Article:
Parkinson remembers his National Counties roots as he makes Test debut

·4-min read
Matt Parkinson played for Staffordshire as a 17-year-old following the likes of Sydney Barnes and David Steele
Matt Parkinson played for Staffordshire as a 17-year-old following the likes of Sydney Barnes and David Steele

Matt Parkinson did not forget the part Staffordshire played in his development when he made his England Test debut against New Zealand at Lord’s.

The 26-year-old leg-spinner may be a proud Lancastrian and a product of the Red Rose Academy but it was a season playing for Staffordshire, in what is now National Counties cricket, in 2014 that gave Parkinson his first experience of senior county cricket.

Parkinson was summoned from his home in Manchester to Lord’s to make his Test debut as a concussion substitute for the injured Jack Leach last Thursday.

Shortly after the news of the unexpected call-up was announced Parkinson’s father, Dave, sent a text to Dave Cartledge, Staffordshire’s director of cricket, saying that Matt had not forgotten the part Staffordshire played at an important stage in his career and that he would be forever grateful for the opportunity they gave him.

“We had a lad called Tom Steele, another leg-spinner, who was on the Academy at Lancashire and I made several trips to Lancashire to talk to John Stanworth, who was then Lancashire’s academy manager, about Tom,” Cartledge said.

“So, I got to know John quite well and when we were looking for a quality spinner  I asked John whether he had one ee could borrow.

“He said: ‘we’ve got spinners hanging off trees up here. Give me a couple of days and I’ll come back to you.’

“When he came back he said he had two: Matt Parkinson who was then a 17-year-old leg-spinner or Mattie McKiernan, another leg-spinner who is now with Derbyshire, who was a little bit older.

“John said: ‘I know you’ll like the older one but I’d like you to have the younger one.’ I said:’ I’ll have whichever one you want us to have.’

“So, John went away and had a word with Matt’s parents and that was it really. He came to a couple of indoor nets in pre-season and he was absolutely brilliant.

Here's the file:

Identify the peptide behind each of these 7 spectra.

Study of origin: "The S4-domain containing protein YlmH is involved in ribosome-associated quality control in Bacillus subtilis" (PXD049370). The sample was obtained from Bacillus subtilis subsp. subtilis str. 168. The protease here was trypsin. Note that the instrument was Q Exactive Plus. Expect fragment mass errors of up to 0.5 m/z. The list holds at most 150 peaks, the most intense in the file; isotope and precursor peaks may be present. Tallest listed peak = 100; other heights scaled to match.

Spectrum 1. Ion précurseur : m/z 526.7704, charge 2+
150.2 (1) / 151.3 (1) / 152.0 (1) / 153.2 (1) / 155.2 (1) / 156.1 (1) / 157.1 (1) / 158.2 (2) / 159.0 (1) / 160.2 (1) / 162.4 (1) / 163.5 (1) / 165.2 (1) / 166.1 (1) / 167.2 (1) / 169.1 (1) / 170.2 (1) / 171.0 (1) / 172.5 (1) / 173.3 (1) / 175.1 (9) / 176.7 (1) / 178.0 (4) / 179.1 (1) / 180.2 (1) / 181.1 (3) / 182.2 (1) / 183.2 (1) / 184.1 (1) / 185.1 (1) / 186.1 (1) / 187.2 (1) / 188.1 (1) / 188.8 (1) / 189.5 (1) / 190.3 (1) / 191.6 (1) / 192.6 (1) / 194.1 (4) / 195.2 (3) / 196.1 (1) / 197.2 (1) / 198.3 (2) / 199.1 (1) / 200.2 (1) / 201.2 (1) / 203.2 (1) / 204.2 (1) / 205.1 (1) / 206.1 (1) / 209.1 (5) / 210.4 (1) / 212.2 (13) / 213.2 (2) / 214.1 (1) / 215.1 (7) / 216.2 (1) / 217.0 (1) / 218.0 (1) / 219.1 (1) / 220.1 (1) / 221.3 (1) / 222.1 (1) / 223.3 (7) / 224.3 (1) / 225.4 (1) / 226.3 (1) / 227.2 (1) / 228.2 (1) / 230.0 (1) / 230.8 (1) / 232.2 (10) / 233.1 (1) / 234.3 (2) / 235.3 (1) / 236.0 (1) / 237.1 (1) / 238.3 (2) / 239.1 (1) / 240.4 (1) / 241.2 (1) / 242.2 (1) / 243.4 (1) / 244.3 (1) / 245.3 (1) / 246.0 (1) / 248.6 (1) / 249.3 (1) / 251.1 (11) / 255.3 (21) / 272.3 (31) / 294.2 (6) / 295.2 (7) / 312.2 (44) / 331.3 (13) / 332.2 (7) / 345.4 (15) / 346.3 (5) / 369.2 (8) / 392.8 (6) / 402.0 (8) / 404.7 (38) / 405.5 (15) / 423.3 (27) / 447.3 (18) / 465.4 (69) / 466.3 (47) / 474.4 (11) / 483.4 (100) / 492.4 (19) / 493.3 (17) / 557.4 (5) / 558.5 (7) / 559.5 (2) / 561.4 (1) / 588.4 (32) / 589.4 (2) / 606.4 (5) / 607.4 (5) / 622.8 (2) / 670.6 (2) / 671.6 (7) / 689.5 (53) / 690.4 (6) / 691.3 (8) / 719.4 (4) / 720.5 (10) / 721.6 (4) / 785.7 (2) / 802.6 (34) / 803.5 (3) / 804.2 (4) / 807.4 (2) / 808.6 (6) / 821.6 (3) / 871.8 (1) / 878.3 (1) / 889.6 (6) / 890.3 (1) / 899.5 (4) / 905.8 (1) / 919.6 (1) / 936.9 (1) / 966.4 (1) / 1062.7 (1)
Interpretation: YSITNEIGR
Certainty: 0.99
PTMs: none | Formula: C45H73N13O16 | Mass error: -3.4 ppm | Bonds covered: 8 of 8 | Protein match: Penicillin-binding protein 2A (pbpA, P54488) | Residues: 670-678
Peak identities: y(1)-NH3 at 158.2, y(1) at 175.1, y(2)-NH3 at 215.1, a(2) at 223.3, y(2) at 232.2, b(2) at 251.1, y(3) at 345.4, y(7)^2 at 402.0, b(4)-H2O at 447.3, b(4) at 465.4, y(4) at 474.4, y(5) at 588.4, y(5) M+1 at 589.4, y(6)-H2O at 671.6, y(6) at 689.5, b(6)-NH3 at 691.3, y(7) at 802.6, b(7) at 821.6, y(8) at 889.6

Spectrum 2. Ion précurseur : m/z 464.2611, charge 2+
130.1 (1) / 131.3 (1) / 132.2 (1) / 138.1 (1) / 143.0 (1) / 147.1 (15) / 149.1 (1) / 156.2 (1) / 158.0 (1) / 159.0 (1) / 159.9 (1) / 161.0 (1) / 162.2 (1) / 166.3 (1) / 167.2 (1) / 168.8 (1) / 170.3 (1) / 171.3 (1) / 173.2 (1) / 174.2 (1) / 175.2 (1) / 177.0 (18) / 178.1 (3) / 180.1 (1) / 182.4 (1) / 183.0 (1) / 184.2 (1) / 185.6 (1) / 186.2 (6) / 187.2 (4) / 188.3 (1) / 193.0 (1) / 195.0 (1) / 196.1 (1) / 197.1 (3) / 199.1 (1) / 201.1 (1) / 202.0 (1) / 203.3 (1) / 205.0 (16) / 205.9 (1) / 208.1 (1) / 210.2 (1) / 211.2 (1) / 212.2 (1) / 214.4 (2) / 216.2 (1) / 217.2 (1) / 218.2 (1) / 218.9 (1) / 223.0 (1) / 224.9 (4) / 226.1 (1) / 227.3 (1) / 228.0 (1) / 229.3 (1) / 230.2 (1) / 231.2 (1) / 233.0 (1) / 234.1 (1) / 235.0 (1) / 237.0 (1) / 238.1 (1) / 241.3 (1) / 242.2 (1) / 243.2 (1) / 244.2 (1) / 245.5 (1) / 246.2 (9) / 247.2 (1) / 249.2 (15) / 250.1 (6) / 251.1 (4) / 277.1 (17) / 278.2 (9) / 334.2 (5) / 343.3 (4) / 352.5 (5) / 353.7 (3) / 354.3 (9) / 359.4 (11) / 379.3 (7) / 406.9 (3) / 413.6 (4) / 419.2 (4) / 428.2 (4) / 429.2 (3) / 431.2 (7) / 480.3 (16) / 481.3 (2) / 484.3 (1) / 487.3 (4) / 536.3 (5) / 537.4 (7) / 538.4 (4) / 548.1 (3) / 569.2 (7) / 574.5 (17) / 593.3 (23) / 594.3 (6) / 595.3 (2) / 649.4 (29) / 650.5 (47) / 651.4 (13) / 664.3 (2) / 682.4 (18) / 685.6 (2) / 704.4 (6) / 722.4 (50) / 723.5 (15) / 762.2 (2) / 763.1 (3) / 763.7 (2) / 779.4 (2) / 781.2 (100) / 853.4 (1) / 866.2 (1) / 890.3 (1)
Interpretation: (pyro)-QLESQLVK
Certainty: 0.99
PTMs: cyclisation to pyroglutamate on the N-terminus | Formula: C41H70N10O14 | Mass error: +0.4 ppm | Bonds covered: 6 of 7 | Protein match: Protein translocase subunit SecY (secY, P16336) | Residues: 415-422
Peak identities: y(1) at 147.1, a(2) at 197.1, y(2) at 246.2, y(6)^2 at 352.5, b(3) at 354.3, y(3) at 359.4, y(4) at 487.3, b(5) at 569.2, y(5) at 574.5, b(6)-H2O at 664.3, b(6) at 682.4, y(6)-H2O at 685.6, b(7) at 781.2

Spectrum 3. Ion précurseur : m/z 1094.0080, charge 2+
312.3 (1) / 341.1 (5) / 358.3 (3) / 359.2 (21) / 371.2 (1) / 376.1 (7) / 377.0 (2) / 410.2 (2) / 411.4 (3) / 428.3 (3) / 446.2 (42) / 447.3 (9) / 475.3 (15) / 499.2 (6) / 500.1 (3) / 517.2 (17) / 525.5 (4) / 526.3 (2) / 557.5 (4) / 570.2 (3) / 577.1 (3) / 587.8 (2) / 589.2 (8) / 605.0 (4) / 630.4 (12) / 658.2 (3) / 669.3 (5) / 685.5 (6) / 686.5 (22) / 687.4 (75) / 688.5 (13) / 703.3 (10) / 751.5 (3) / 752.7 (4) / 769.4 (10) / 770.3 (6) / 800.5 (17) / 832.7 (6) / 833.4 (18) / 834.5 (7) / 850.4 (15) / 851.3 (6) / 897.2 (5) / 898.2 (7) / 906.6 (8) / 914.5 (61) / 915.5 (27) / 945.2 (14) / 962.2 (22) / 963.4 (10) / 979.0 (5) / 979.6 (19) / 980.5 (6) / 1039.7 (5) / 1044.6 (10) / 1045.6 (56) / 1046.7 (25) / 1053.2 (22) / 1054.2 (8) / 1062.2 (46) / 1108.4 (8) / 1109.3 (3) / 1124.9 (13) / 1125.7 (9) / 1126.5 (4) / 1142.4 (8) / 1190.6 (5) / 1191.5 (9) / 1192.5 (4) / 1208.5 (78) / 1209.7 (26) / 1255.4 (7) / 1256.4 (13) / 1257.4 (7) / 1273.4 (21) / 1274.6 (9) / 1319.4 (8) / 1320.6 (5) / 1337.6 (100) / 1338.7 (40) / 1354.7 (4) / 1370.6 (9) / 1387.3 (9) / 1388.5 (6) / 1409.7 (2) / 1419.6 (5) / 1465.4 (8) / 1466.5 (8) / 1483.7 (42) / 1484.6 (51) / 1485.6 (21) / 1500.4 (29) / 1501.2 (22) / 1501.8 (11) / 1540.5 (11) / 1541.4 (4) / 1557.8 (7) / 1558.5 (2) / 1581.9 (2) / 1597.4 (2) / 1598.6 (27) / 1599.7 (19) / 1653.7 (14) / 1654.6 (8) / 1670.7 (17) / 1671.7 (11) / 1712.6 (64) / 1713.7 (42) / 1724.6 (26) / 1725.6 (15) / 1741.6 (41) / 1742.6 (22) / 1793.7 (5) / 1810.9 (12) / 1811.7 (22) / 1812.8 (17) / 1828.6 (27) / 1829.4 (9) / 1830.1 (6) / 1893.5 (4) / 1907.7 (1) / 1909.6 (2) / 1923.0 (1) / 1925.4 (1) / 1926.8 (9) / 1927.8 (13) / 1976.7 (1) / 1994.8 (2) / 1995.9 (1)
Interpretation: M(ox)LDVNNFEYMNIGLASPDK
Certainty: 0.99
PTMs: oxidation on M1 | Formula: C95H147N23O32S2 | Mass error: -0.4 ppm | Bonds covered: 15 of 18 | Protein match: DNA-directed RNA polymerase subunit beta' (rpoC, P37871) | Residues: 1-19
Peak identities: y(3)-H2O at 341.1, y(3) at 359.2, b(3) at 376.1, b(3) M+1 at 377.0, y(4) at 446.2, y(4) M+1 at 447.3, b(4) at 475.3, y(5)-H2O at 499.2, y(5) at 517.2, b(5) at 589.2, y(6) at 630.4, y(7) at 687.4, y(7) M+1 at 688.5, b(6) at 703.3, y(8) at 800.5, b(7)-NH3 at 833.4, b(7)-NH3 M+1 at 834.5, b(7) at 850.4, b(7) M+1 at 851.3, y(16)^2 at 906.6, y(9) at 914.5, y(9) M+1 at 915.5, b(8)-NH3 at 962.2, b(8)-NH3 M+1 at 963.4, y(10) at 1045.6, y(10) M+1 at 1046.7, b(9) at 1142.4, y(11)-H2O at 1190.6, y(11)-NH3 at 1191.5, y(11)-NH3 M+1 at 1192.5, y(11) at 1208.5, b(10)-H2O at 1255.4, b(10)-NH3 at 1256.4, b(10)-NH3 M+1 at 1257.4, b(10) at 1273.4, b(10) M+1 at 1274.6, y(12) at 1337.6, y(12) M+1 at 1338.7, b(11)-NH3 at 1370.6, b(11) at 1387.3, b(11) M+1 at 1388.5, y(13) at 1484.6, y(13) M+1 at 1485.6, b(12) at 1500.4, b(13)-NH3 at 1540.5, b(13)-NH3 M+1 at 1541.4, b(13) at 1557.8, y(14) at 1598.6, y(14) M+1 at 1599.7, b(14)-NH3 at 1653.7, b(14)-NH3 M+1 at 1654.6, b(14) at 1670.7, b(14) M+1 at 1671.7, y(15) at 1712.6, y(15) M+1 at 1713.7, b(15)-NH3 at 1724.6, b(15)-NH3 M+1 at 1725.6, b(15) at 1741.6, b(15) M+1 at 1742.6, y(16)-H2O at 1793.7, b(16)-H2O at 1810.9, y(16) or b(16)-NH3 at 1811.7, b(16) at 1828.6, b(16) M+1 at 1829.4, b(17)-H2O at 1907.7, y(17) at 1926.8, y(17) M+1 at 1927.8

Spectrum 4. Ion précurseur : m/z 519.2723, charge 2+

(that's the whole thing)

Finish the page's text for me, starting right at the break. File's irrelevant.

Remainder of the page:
“We spoke about what format he was going to play in but he ended up playing in everything because he was so good.

“The ball came out so natural, he didn’t bowl a bad ball. You expect batsmen to target a young leg-spinner but they couldn’t do that with Matt because he was so good. So,  they had a go at Paul Byrne, our slow left-armer. Byrnie got all the wickets but Matt made that possible.

“When he went back to Lancashire John Stanworth said: ‘don’t under-estimate what Staffordshire have done for him because you have given him senior cricket.’

“I met the family, who are very nice and I’m quite good friends with his dad so to get that text message from him shows that they haven’t forgotten Staffordshire.

“Of course, after Matt had gone back to Lancashire, his twin brother Callum came to play for us before he went to Derbyshire, then Leicestershire.”

Parkinson is the latest in a long line of players to have worn a green cap with a Staffordshire knot badge before a blue one with three Lions on it following the likes of Sydney Barnes, Jack Ikin, Ken Higgs, David Steele, Bob Taylor, Rob Bailey, Joey Benjamin, Dean Headley, Paul Taylor, Dominic Cork and Kim Barnett.

With hard league cricket played across the county, Staffordshire have also produced a steady stream of talented county cricketers with Alex Hughes and Alex Thomson (Derbyshire), Joe Leach (Worcestershire) and Ethan Brookes, Manraj Johal, Dan Mousley and Rob Yates (Warwickshire) all benefiting, like Parkinson, from exposure to senior county cricket at a young age.

Our goal is to create a safe and engaging place for users to connect over interests and passions. In order to improve our community experience, we are temporarily suspending article commenting